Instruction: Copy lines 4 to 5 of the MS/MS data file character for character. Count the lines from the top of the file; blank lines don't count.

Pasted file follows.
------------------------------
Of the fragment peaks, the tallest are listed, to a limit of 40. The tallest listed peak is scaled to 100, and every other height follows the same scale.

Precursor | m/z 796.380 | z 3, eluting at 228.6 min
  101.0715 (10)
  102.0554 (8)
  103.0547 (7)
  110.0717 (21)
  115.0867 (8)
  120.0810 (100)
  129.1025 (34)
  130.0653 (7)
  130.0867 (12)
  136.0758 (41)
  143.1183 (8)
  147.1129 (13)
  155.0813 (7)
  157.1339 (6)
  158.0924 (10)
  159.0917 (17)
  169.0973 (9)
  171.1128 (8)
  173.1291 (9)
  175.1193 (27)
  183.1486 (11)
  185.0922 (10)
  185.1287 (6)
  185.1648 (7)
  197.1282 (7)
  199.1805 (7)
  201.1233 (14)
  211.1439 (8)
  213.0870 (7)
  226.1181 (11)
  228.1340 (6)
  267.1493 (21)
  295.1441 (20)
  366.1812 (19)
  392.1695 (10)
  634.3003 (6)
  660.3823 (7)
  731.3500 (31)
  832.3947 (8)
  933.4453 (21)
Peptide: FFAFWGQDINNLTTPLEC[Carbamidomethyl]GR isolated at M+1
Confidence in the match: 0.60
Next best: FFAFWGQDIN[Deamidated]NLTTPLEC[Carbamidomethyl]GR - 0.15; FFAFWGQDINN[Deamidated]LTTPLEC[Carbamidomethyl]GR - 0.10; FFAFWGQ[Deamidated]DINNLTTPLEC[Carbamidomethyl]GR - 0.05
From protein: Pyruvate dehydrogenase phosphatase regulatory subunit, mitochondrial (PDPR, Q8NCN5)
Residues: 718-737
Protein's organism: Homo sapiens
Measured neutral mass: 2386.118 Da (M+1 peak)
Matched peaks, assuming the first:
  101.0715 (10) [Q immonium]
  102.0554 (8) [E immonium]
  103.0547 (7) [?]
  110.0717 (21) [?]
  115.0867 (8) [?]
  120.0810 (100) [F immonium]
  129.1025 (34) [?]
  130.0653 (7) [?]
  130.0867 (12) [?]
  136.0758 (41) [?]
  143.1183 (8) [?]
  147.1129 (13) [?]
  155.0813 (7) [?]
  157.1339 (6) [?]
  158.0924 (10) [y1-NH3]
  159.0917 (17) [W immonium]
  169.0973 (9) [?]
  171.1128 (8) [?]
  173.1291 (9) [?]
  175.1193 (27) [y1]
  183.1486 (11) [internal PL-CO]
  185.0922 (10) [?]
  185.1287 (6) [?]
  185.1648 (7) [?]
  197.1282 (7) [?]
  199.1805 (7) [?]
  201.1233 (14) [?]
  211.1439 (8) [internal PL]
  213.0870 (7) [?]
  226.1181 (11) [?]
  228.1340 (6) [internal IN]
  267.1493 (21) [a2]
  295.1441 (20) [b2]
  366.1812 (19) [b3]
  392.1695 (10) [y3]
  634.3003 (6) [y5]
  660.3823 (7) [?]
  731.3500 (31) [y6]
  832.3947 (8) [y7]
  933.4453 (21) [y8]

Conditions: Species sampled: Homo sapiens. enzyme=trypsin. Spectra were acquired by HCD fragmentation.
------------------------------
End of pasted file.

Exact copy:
  102.0554 (8)
  103.0547 (7)